There’s an awful lot of, often conflicting, advice available about how a person can increase their chances of having a happy / productive retirement. One piece of advice that seems to induce a high level of agreement among retired people and those who advise us, is – keep active both physically and mentally. By keeping active we reduce the chances of acquiring those, most marvellous, of old-age conditions, dementia, Parkinson’s etc, etc. There’s no doubt that this is what I have been trying to do in the three years nearly that I have been retired. Setting oneself challenges seems a mere hop, skip and a jump away from this business of keeping active. I admit that my physical challenges have been definitely in the modest camp. They amount to taking the pups for two, one hour walks each day and a little, just recently, in the way of DIY. There is a little bit of a cross-over around my guitar / piano and now drum playing (to which I will return later) in the sense that I find it increasingly difficult to get my fingers to do what my brain tells them but there is a degree of physicality to the process.
But there’s a caveat (isn’t there always or is it just me?) to this setting challenges business. It’s the question in the title. At what point do we cross the fine line from positive, healthy challenge to negative, stress-generating anxiety. Is the challenge we have set ourselves so filled with worry and anxiety that it ceases to be a sensible and positive retirement activity and becomes a source of potential failure that runs through our nocturnal brains every night as the challenge approaches. As it inevitably does no matter how long ago we signed up to the idea on the basis that the activity was so far in the future, it would probably never arrive. It does, it has.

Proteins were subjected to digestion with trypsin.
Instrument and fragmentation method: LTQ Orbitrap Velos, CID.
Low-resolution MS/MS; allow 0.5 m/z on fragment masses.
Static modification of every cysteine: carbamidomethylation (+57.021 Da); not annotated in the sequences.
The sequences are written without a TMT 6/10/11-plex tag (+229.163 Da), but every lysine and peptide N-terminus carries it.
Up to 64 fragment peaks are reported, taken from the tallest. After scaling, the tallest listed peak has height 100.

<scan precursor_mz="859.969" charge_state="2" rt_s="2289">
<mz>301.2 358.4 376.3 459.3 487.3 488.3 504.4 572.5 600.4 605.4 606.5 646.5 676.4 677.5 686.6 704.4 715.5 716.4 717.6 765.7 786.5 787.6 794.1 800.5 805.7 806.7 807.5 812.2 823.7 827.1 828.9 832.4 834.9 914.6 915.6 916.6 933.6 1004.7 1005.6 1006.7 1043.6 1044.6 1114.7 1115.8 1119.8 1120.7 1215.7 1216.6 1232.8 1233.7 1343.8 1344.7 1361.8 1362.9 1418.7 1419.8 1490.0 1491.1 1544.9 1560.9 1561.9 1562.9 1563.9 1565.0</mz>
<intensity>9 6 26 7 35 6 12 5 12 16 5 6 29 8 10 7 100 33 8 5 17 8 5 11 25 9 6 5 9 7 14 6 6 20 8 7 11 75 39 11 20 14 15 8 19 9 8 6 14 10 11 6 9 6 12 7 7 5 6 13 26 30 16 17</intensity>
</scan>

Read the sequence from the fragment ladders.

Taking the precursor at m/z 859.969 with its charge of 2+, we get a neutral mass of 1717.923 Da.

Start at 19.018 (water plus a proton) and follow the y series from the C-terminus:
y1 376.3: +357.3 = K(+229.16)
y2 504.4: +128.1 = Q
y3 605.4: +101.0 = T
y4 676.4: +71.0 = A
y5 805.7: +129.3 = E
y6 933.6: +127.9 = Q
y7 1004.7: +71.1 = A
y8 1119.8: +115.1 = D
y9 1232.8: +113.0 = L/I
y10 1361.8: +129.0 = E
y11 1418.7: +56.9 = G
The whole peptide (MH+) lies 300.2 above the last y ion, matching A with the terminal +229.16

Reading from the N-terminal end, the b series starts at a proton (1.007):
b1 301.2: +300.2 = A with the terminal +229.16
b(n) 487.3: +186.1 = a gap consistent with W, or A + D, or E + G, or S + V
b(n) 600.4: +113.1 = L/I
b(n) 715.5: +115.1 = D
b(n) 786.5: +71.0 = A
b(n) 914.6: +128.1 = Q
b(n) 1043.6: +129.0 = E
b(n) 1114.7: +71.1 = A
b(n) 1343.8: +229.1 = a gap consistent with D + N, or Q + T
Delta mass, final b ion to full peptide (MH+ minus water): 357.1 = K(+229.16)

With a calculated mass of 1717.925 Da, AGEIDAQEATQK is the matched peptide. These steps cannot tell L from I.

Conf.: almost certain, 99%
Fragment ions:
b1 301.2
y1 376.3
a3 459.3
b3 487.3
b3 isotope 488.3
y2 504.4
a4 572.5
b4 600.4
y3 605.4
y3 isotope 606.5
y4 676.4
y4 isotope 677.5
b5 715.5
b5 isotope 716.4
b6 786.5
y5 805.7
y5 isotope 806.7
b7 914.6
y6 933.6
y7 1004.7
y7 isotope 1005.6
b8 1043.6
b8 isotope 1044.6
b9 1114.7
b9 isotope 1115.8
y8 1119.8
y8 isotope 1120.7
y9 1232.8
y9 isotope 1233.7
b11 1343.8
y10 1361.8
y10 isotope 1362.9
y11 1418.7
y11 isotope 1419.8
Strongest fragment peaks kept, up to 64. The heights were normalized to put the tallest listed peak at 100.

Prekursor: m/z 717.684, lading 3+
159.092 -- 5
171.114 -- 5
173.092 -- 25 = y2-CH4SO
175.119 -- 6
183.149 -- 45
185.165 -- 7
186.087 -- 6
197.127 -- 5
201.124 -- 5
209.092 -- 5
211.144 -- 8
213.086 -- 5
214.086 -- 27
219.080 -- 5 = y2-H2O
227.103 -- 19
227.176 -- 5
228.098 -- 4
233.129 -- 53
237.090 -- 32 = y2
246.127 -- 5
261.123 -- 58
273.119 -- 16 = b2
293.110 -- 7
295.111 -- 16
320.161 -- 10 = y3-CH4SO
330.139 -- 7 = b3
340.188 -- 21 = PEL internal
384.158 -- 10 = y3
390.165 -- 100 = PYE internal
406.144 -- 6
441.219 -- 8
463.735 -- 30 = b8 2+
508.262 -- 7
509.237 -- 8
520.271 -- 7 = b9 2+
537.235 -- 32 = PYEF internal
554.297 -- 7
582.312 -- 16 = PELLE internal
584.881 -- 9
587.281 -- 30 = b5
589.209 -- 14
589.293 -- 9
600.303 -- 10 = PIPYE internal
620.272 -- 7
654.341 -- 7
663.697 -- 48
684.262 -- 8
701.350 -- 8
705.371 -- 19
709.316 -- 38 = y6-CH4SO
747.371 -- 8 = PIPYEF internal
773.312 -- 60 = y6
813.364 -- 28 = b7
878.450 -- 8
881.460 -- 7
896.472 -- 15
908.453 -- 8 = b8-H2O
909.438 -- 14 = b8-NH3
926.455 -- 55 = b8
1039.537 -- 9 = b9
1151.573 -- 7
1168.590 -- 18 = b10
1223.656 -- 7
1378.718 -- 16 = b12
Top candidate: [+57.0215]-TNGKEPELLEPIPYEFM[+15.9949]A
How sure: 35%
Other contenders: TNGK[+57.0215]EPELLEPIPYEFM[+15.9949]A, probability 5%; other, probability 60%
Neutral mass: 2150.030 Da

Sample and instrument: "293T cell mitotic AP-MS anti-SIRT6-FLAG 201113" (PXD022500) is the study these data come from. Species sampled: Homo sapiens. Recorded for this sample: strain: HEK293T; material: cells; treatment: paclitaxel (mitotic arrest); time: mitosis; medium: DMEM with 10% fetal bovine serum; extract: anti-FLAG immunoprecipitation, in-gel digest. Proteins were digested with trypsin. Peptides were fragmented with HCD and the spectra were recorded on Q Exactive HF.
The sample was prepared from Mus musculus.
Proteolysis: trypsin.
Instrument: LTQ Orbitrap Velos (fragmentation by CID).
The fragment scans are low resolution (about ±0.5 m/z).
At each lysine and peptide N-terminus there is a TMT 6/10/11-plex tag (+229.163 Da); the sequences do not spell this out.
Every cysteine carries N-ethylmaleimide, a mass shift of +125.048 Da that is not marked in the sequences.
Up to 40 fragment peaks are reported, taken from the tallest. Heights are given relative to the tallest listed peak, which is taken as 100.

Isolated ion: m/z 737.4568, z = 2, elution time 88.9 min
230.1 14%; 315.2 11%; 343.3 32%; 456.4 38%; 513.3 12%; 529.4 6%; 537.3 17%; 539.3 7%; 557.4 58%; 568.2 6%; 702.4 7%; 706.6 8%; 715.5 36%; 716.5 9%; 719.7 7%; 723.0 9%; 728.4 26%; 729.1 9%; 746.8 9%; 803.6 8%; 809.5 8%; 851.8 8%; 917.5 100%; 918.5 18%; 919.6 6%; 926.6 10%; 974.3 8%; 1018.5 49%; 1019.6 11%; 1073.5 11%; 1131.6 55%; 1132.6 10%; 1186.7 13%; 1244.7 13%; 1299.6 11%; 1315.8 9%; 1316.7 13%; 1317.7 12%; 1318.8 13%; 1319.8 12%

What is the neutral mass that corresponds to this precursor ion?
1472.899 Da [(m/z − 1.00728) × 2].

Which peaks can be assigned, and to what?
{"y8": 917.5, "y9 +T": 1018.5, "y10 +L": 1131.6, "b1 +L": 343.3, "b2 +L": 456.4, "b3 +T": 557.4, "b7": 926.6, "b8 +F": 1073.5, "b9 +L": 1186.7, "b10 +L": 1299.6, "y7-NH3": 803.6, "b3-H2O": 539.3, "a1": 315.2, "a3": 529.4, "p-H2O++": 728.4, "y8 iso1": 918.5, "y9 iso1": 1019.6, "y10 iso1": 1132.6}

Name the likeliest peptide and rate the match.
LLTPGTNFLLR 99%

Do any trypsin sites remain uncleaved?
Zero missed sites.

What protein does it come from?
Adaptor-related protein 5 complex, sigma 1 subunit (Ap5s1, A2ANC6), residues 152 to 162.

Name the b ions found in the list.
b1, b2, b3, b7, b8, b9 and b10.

I ask the question because I have done something either very brave or (more probably) very stupid. Those of you who have read these blogs before will perhaps remember me writing about my Monday night jazz classes. The ones I gave up because they were causing me so much stress. You can if you wish re-visit these blogs if you want to remind yourself of the specifics of my pain and the reasons why I eventually, after about a year and a half, gave up these classes altogether with no intention of ever returning to them. And it felt good and it felt like very much the right decision for me. So what’s the problem?
Well, by the time you read this blog, this coming Tuesday I will (unless I’ve walked out and kissed goodbye to my £220 investment) be one day into a jazz summer-school. This is like returning to the Monday night workshop only at least ten times worse. Not just one evening but 5 days, 10 til 5 of jazz tuition. The opportunity to fail embarrassingly has never been so great. It begs the question – why? And why again. I know that, on one hand, the motivation to learn new skills remains one of my key retirement values and, try as I might, since giving up the jazz, I haven’t found any other ‘learning new skills’ opportunities. Yes, there’s tile laying at the Derbyshire cottage and leaf-spraying at the vineyard and yes, I learn a little bit more (usually against my wishes) about running one’s own gardening business, but none of the above are the kind of learning activities I had in mind when, on carefully considering my retirement plans, I decided I needed some form of learning new skills.